Late yesterday, the SEC posted the hefty proposing release for ’33 Act Reform. Comment period ends 75 days after the release is published in the Federal Register (so the deadline likely will be sometime in mid-January).
Responding to Audit Inquiry Letters
As the nature of the auditor-issuer relationship evolves under the pressures of a new regulatory environment, there has been much discussion about what audit responses should look like – see this interview with Dean Hanley on Responding to Audit Inquiry Letters to learn more.
The Sale of Personal Intangible Assets
I’ve been trying to go light on compensation issues to give you – and me – a break from the madness, but I can’t help myself as I got riled up guest-teaching at Georgetown’s LLM corporate governance class last night. This past Sunday, Gretchen Morgenson wrote a column in the NY Times about how Audiovox sold some assets this summer, at which time their board revised the definition of “change of control” under an LTIP so that the asset sale would constitute a triggering event and pay two executives a million or two apiece. Here is the section of the proxy statement describing this action.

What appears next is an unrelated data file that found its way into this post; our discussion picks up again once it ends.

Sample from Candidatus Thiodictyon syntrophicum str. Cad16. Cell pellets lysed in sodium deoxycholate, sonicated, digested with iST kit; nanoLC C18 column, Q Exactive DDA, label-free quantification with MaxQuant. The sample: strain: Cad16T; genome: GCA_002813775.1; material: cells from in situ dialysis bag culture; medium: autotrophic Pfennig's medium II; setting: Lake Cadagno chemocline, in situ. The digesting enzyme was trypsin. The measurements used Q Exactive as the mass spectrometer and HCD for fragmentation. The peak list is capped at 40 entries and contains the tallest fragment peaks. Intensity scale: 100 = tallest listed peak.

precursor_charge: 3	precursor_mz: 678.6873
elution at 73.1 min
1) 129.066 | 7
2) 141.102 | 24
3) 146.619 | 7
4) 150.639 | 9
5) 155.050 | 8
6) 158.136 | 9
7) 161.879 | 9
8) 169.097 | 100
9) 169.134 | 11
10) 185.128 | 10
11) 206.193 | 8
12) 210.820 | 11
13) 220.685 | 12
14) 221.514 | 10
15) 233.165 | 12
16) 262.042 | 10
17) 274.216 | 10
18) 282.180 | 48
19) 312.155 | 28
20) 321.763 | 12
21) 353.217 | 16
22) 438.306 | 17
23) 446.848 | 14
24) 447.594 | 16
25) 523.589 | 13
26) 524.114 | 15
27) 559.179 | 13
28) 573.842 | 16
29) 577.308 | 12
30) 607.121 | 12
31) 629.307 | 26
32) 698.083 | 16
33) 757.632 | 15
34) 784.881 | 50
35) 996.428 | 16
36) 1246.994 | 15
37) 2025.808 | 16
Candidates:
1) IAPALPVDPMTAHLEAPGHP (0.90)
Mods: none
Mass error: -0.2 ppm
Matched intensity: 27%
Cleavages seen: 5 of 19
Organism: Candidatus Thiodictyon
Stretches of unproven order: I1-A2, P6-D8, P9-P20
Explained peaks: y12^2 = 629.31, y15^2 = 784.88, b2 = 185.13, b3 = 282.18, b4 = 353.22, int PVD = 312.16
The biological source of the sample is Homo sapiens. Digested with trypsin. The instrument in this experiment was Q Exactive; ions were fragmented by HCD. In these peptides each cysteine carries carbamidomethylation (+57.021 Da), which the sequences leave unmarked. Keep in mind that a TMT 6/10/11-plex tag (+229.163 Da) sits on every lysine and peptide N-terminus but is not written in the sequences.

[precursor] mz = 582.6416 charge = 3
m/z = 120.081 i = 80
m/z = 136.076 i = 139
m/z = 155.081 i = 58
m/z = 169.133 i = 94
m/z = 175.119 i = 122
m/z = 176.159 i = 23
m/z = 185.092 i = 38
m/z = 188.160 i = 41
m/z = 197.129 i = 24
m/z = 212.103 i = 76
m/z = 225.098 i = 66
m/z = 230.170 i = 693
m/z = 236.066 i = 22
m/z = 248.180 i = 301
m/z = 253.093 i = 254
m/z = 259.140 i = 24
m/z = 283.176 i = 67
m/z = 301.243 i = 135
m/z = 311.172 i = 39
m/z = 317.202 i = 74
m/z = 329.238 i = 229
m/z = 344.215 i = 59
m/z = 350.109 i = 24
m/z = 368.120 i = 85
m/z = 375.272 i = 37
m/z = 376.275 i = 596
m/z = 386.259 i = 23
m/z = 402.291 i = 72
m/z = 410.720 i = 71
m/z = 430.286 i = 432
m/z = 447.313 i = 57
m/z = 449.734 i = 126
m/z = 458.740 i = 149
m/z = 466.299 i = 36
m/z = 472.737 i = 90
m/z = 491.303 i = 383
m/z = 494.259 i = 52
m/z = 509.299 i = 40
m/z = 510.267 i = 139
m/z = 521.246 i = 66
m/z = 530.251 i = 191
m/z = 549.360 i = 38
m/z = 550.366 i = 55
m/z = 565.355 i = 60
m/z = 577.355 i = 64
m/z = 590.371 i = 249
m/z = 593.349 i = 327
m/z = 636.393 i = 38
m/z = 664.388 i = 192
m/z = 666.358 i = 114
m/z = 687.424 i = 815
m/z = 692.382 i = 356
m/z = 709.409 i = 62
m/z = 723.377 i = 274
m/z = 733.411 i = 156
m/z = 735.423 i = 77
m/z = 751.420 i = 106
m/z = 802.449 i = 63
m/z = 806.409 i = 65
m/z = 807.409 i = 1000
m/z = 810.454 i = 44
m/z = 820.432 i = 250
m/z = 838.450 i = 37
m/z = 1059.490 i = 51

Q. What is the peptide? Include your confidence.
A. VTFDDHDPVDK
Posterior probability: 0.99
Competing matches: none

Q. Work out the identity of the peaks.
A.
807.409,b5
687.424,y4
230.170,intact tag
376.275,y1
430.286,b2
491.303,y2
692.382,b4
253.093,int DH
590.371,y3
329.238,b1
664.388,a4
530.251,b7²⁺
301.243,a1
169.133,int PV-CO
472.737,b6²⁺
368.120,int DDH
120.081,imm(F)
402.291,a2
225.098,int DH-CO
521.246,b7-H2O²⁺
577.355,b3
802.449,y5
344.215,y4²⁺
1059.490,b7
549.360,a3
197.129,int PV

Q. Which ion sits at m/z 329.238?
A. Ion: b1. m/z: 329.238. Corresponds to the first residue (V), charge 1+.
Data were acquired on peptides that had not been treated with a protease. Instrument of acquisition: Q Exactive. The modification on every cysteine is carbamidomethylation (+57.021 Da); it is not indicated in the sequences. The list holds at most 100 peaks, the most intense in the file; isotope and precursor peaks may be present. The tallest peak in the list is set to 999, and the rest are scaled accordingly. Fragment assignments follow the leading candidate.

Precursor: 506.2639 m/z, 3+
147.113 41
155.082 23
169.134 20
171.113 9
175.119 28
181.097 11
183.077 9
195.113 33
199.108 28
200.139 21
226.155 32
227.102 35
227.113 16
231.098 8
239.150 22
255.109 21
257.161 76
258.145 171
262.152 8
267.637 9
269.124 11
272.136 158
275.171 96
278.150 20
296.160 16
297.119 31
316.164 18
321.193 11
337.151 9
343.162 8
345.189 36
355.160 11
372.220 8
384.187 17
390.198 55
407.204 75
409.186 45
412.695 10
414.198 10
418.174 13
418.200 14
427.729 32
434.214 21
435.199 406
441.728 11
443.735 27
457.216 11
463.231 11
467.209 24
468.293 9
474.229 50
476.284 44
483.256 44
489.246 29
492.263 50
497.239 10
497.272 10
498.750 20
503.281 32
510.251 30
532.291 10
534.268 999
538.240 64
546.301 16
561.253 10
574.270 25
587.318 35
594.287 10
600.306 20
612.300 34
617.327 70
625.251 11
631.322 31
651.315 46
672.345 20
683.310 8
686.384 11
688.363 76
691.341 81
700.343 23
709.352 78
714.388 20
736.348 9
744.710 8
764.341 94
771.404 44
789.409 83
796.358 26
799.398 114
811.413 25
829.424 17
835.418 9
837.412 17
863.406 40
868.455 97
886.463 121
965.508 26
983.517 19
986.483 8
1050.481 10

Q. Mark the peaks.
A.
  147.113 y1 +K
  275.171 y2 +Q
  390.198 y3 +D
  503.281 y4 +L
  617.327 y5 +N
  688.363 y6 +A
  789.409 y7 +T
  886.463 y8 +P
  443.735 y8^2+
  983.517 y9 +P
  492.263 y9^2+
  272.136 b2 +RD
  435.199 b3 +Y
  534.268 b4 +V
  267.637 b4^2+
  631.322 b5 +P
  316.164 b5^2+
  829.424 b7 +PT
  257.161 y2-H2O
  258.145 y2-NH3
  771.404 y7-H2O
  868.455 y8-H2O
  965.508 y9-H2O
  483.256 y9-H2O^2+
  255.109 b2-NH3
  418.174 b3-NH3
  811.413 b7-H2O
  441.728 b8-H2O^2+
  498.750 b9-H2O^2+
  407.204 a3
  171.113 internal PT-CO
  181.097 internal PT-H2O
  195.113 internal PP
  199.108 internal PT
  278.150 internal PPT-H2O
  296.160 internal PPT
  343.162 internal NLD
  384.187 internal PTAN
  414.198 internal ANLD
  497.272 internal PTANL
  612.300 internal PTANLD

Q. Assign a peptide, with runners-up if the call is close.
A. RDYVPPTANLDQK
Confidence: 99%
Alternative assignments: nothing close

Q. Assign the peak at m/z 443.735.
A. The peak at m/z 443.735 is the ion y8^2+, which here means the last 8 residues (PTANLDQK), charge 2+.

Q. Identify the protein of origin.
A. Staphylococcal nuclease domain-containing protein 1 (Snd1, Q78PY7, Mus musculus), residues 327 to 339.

But the crazy thing is that the company also paid $16 million to one of these executives (who jumped over to the acquiror of the assets) in exchange for his “personally held intangibles,” which apparently consists of his personal contact information, personal and business relationships, “personal know-how” and trade names/patentable assets. Here is a filed copy of the Personally Held Intangibles Purchase Agreement.
I agree with Gretchen; I just don’t understand how all of these intangibles can accrue to an executive – who got paid quite nicely by the company while he acquired these intangibles – rather than the company. Are we all just independent contractors for the firm we work for? Someone please take me off the ledge and explain the way of the world to me…